Tiger Woods struggles with triple-bogey, two double-bogeys at U.S. Open

SOUTHAMPTON, N.Y. -- When he saw all the calamity play out before he teed off Thursday at Shinnecock Hills, Tiger Woods had a simple mantra for the first round of the U.S. Open: avoid the big numbers.

He was unable to do it.

Woods made a triple-bogey on the first hole, added two doubles on the back nine including a 4-putt green, had just a single birdie, and shot an 8-over-par 78 to finish nine strokes back of tournament co-leaders Dustin Johnson, Russell Henley, Ian Poulter and Scott Piercy.

"It was pretty evident nobody was making any birdies in the morning,'' Woods said. "Lots and lots of bogeys and higher and others. So my game plan was not to make any 'others' and I made three of them. So didn't do very well there.''

Woods chuckled, resigned to his fate.The result leaves him in the position of fighting to make the cut -- which will be for the top 60 players in ties -- on Friday rather than working his way into contention. He is tied for 101st.

Much like two weeks ago at the Memorial Tournament, Woods hit plenty of good shots but was unable to get any putts to drop. He had 30 for the round, including an ugly 4-putt at the 13th green from 40 feet. He missed a par putt from 6 feet, then missed a 4-footer coming back and made double-bogey.

His worst two shots of the day came on the next hole, where he played from side to side and had a tough up and down to try and save a bogey -- which he didn't. It was the sixth time in Woods' career that he made three double-bogeys or worse in a round.

The par-70 course yielded just four sub-par scores, and there were 27 at 80 and higher, including a score of 92. The scoring average was 76.149.

"It's tough out there,'' he said. "But I shouldn't make two doubles and a triple. Four-putt. On No. 1, I hit it right through the wind and compounding my problem, I actually hit a really good flop shot. But the wind knocked it down. Then I hit two bad putts on 1 and 2. For most of the day, I just didn't putt well.''

Woods' triple-bogey 7 on the first set the tone. He also bogeyed the second when he missed a 4-footer for par. His only birdie came at the par-5 fifth, and he had a few other chances, notably on No. 8 where he knocked his approach to 6 feet and missed.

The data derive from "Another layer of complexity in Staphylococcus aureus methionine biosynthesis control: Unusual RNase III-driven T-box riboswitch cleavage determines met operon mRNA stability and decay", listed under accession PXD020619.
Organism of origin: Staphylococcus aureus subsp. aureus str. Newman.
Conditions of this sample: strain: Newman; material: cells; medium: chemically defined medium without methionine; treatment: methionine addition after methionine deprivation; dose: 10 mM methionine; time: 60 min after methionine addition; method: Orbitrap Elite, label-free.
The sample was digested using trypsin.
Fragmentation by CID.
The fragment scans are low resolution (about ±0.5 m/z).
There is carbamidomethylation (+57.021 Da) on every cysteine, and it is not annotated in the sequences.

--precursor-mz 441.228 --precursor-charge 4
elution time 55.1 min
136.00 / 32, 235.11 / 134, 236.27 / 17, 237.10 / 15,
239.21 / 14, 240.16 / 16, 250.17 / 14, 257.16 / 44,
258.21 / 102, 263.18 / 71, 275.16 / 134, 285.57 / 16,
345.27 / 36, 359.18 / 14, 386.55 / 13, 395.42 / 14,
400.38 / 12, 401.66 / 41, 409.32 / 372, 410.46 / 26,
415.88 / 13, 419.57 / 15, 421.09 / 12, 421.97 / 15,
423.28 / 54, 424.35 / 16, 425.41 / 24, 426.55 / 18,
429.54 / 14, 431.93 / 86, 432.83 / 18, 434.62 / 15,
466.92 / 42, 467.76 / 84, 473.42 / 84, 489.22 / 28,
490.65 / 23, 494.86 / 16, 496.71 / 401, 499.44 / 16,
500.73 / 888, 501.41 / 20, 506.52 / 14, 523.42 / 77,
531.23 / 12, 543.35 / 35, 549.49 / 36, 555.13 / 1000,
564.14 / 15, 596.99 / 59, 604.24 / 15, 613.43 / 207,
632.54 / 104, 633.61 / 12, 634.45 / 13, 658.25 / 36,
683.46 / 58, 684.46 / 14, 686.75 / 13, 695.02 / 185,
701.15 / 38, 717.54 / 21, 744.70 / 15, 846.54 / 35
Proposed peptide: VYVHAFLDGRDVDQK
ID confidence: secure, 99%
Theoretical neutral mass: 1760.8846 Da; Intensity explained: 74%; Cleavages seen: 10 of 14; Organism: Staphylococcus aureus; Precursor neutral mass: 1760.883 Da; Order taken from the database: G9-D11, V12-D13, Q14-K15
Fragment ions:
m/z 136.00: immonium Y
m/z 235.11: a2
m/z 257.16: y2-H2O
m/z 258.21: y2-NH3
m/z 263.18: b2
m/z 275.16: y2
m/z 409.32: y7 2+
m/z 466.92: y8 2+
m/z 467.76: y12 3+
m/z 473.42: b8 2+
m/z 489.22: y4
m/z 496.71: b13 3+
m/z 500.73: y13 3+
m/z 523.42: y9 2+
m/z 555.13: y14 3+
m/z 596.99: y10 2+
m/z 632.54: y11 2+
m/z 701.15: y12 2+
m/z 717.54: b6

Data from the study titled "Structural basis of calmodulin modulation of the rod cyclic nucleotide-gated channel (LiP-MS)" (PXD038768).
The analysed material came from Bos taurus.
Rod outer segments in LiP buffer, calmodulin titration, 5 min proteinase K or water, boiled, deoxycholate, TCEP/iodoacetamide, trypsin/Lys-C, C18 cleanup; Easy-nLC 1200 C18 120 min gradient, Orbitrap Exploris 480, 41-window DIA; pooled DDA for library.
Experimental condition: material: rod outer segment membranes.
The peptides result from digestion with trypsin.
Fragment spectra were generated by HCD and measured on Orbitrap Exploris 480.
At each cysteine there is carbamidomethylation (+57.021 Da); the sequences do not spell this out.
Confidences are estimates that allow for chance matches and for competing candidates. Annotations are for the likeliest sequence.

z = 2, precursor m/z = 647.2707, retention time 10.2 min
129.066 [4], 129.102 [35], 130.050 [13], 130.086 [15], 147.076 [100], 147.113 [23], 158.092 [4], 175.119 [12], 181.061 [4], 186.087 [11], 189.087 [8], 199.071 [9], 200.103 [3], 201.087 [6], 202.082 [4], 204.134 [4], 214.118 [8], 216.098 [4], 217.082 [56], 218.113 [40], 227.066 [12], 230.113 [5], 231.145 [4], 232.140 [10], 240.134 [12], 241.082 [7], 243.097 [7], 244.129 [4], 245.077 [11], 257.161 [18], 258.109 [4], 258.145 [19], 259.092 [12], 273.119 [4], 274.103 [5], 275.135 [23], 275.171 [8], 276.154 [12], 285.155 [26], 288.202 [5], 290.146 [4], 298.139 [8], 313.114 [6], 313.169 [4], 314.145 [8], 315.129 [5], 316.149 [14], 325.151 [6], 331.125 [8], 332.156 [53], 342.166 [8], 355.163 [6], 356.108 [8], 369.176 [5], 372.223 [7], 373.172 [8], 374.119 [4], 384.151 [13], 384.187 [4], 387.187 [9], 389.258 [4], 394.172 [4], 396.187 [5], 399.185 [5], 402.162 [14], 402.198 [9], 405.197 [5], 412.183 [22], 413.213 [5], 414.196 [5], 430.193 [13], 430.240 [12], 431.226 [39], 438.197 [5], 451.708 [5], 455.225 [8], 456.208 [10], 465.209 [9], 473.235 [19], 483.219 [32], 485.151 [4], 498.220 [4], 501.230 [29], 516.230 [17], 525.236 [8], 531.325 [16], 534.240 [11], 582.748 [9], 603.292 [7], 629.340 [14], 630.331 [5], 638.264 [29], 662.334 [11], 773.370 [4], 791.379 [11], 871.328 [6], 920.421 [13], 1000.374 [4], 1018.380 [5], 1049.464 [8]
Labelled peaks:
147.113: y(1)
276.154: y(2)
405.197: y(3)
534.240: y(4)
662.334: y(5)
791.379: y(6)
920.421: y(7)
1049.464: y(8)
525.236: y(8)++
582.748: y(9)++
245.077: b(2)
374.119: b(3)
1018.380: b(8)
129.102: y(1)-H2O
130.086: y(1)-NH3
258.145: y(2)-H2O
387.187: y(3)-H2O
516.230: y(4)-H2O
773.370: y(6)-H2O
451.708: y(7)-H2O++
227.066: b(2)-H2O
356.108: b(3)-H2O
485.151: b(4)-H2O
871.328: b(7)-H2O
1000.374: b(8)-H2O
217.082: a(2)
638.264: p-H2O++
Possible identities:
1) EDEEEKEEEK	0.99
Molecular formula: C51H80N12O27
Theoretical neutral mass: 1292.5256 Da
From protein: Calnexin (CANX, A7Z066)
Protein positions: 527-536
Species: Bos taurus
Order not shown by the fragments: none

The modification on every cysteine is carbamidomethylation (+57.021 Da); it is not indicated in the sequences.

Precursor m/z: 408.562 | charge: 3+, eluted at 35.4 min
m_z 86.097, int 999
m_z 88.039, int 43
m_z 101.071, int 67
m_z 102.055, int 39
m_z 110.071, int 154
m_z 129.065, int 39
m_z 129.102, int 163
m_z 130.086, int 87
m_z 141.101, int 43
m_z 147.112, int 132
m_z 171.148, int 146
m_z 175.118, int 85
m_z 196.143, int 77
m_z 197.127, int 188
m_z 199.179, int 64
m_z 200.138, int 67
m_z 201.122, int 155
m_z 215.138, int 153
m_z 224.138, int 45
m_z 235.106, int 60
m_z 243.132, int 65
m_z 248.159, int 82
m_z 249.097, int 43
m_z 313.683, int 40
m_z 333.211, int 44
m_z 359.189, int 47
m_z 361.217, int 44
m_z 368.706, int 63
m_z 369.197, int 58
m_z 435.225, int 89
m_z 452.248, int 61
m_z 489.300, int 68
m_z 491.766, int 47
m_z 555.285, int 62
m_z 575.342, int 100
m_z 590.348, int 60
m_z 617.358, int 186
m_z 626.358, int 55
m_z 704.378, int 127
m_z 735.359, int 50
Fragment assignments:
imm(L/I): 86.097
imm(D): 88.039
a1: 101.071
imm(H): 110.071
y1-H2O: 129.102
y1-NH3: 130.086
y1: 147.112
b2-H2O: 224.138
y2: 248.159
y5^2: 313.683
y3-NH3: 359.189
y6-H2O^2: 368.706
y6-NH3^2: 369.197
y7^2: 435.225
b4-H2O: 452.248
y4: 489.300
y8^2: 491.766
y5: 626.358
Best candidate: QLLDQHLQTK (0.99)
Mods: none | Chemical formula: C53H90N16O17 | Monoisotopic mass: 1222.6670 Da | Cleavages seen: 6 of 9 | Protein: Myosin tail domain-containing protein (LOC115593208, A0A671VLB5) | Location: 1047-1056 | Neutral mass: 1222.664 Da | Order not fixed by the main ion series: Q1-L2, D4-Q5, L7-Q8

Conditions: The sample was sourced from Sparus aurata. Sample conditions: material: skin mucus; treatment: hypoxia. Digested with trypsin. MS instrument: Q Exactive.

But the big turning point was the 13th. Woods was actually in decent shape at 4-over par with a par-5 upcoming. The four putts led to a crushing double.

"It was not very good,'' Woods said about the first putt. "I was worried about running the putt by because it's downhill on the other side. Left it short. Blocked the next one, and then blocked it again. Not very good.''

Woods was in danger of matching his highest score ever in a U.S. Open, which was 80 in the first round at Chambers Bay three years ago. That was also his last U.S. Open as he missed all of the major championships in 2016 and 2017 because of back issues.

But he settled down to par the remaining four holes, although he missed a birdie opportunity at the par-5 16th. Now in his 10th tournament of 2018, Woods has lamented his inability to put all parts of his game together, a continuing theme Thursday.

"It's frustrating because I'm hitting the ball well,'' he said. "In the last four tournaments, I have not putted well. So if I can putt like I did at the beginning of the year we've got something. I just haven't done that.''

Woods has little time to figure it out. He tees off with Johnson and Justin Thomas, who shot 74, at 8:02 a.m. on Friday.